The “on” switch has been flipped well ahead of schedule at the Waneta Dam expansion site.
After over four years under construction and over $900 million invested, the dam expansion wasn’t expected to fully operational until mid-May, but officials say because of proper planning and very few time-lost events, the project is up and running.
“The eighth largest infrastructure project in British Columbia, the Waneta Expansion Project was completed six weeks ahead of schedule and on budget while maintaining an excellent safety and environmental record,” read a press release on Thursday. “With over 3 million person hours logged there were only two minor lost-time incidents and no major environmental incidents or concerns.”
Back in January, Columbia Power officials said construction to expand on the already-running Waneta Dam was running right on schedule with the add-on of a second power house down river. Crews then installed two Francis turbines that can produce 335 megawatts of power.
Now that the addition is complete, the site is providing power to around 60,000 homes through a 10-kilometre transmission line, ending up at BC Hydro’s Selkirk Power Station near Fruitvale. After that, power gets distributed throughout the existing grid.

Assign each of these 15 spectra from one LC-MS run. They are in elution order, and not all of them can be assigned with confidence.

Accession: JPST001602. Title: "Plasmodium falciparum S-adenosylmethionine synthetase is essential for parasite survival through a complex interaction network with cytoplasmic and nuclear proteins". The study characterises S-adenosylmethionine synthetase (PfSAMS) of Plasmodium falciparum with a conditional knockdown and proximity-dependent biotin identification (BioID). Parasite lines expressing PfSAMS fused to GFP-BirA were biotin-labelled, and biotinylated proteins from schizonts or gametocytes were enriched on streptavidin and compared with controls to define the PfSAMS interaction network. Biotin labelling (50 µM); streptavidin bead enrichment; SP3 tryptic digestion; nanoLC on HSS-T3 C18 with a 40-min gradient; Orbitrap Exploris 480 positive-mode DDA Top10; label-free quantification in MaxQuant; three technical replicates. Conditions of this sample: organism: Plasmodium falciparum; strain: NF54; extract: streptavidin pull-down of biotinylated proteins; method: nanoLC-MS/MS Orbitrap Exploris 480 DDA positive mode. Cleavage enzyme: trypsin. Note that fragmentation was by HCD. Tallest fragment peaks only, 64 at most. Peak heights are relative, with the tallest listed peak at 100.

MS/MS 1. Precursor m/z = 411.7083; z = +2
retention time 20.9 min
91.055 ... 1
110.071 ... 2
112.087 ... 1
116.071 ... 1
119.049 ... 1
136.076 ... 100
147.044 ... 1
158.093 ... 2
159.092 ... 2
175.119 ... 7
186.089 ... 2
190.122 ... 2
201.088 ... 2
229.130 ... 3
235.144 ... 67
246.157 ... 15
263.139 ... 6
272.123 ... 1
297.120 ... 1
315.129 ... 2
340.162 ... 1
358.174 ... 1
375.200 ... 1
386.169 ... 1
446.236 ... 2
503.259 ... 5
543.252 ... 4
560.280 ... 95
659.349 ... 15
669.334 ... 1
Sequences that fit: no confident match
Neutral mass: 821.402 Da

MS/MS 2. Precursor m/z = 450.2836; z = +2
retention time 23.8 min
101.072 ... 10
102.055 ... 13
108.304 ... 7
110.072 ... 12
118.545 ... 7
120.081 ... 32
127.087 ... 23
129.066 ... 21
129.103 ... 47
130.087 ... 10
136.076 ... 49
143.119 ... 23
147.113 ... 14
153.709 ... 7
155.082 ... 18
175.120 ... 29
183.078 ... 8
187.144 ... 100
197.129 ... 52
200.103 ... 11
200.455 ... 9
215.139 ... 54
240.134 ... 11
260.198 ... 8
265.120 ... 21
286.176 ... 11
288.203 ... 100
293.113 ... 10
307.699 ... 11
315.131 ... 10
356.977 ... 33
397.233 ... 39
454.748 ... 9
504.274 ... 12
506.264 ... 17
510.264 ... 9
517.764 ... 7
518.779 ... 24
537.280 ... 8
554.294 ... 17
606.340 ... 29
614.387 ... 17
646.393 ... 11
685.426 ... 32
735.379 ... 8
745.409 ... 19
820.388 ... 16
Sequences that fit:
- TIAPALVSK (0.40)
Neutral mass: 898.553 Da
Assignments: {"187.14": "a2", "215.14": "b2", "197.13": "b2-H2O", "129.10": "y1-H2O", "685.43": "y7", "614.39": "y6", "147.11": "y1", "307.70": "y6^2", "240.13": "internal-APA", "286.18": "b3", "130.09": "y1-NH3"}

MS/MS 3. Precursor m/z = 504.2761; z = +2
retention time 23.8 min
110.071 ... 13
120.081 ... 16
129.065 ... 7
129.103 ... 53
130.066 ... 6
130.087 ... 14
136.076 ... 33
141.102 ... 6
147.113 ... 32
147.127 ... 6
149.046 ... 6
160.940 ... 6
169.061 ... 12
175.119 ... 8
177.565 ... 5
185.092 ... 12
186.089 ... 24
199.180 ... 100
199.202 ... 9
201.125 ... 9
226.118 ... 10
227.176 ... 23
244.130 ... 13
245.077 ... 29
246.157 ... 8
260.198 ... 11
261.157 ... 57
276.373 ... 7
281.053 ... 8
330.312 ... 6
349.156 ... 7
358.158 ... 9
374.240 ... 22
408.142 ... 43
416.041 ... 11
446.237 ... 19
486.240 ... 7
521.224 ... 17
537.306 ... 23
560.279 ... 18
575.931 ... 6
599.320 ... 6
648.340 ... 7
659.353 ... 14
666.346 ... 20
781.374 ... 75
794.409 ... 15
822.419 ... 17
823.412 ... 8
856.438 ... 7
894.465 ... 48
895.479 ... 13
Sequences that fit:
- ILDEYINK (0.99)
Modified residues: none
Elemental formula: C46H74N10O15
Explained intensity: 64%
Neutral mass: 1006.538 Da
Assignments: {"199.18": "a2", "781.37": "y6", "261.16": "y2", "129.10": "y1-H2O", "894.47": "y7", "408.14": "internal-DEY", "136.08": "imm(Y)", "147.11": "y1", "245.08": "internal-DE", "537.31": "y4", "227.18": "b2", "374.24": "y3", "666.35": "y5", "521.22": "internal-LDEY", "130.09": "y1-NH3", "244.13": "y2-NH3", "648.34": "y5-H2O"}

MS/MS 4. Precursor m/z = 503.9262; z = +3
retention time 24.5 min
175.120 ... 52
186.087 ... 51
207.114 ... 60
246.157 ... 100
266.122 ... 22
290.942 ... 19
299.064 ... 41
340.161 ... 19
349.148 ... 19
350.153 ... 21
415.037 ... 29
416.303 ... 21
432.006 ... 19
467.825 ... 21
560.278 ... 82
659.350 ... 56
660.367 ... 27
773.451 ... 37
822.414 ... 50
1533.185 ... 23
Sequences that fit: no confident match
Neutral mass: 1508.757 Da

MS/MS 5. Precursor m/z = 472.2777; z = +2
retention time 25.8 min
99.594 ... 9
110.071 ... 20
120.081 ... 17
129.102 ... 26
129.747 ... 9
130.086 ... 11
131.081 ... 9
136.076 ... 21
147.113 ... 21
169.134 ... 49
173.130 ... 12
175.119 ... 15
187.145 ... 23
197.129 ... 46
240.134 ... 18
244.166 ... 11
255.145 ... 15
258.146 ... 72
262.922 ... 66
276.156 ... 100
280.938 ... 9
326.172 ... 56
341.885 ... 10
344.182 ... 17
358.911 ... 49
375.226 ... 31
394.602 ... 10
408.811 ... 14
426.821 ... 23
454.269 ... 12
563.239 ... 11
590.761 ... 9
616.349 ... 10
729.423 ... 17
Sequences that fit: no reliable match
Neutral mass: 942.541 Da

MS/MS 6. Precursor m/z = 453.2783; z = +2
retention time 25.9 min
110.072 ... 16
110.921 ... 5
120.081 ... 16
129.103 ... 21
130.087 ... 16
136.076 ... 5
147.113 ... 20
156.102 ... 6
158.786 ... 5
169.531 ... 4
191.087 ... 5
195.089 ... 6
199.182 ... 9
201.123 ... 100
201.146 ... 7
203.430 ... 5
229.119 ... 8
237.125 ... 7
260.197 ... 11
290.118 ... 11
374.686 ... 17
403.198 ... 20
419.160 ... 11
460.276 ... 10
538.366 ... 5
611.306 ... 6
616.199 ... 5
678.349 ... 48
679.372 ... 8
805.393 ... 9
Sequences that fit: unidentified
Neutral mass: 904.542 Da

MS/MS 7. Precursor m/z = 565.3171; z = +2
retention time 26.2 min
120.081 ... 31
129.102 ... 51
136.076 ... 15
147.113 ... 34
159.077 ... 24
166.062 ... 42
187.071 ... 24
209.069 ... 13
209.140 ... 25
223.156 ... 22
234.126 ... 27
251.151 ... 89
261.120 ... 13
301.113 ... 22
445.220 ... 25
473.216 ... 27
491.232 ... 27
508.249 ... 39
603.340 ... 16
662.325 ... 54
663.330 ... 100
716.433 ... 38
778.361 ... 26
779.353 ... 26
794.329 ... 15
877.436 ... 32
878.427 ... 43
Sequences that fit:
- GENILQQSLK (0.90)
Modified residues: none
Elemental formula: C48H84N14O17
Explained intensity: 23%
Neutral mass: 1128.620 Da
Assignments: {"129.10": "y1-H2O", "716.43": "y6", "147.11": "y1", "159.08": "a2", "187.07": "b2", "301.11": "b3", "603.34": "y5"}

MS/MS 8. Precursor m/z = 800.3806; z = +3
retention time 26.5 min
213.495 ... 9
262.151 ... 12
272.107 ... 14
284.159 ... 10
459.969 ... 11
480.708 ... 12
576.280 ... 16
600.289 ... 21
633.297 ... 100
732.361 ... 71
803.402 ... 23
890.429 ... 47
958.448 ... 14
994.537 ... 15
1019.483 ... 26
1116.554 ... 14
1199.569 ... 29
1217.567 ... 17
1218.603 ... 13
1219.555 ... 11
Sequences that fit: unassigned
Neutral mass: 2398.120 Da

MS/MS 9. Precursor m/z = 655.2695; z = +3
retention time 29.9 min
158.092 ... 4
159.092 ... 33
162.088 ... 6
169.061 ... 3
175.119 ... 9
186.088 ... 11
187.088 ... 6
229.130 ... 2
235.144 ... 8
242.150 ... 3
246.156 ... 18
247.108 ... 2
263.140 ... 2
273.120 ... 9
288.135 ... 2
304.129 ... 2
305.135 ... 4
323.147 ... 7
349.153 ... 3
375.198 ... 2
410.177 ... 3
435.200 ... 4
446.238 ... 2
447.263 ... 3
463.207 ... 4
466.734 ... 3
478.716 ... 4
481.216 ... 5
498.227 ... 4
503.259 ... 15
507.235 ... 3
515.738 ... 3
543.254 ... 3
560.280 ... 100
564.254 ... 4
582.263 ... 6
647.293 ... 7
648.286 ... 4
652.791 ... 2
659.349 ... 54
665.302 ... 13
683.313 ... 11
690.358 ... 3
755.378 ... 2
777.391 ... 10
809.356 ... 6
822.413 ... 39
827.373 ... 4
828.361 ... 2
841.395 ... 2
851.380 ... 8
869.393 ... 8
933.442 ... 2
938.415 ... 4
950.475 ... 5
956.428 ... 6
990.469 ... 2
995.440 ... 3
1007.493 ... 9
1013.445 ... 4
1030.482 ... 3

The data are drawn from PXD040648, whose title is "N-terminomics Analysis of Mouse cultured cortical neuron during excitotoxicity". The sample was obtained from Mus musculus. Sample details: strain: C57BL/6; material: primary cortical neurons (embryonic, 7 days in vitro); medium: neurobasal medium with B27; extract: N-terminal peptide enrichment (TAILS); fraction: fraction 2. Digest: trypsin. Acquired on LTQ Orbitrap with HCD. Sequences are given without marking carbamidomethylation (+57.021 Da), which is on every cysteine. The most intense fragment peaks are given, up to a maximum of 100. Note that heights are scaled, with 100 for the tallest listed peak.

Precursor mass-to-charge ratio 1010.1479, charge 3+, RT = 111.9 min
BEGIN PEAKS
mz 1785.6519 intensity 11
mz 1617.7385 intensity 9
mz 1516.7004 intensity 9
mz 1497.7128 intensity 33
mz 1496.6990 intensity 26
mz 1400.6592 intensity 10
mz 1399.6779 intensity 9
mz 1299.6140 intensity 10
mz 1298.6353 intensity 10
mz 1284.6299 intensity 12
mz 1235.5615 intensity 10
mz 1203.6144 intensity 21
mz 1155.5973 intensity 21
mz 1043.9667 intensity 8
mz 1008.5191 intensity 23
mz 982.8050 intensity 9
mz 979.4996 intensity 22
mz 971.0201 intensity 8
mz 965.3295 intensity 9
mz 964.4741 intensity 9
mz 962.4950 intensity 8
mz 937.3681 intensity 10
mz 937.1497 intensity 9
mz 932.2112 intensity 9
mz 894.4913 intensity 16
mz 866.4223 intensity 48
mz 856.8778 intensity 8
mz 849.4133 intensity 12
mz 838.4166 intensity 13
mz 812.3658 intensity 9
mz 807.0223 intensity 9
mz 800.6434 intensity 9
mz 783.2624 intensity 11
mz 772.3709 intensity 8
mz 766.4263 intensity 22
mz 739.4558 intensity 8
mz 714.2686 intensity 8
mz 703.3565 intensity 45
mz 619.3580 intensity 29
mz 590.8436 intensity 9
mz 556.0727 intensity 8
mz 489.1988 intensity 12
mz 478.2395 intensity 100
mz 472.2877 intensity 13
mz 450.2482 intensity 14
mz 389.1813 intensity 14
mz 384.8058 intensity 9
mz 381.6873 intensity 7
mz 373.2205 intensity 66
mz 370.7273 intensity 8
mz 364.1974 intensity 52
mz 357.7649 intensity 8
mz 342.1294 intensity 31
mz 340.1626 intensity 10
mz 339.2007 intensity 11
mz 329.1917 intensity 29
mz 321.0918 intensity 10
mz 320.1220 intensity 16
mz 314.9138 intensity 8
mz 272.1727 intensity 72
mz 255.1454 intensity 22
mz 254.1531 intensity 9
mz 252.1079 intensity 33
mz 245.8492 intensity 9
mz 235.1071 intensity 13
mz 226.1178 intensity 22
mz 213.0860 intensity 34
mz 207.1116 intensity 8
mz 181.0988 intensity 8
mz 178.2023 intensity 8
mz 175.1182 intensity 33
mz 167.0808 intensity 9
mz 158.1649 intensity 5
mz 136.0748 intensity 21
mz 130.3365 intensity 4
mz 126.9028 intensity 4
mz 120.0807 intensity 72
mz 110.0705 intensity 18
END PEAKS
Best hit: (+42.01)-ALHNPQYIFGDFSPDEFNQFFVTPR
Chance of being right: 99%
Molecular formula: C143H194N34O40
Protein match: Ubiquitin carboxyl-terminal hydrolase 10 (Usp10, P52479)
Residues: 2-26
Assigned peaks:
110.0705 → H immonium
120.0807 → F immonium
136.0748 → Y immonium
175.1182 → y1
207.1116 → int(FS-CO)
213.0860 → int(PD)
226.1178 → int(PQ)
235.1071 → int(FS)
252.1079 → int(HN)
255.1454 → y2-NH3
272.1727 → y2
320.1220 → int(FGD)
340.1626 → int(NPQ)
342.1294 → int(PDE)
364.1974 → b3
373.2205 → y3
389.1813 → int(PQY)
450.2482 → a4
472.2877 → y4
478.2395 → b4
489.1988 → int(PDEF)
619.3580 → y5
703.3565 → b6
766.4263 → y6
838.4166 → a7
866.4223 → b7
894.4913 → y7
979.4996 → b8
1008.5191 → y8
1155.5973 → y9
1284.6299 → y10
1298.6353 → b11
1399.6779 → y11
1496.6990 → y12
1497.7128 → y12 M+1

But who is going to benefit financially from the completion of the project?
According to the press release, both BC Hydro and FortisBC have long-term contracts to purchase the power produced by the new turbines, but Fortis owns a bit more, allowing them to produce on-demand power. Fortis also owns 51 per cent of the facility, with Columbia Power and the Columbia Basin trust owning the other 49 per cent.
The local economy also financially benefitted during the four-and-a-half-year project with 1,400 tradespeople hired to work onsite, 70 per cent of which were considered local – living within 100 km of the construction site.
From start to finish, Columbia Power Corporation says that over $300 million was “injected” into the economy through services, goods and wages, but now that most of the construction work is finished, the site will be nearly empty most of the time.
Audrey Repin, director of stakeholder and external relations with the Columbia Power Corporation, says there will be a skeleton, probably part-time, crew at the dam during regular operations, with the exception of emergencies, maintenance or special circumstances.
“Following project completion, a small, small team will be required for operations,” she said back in January. “Other than regular planned maintenance where a larger team is required, an operational team would typically consist of less than 10 people who may also be providing operational expertise to other operating facilities in the area.”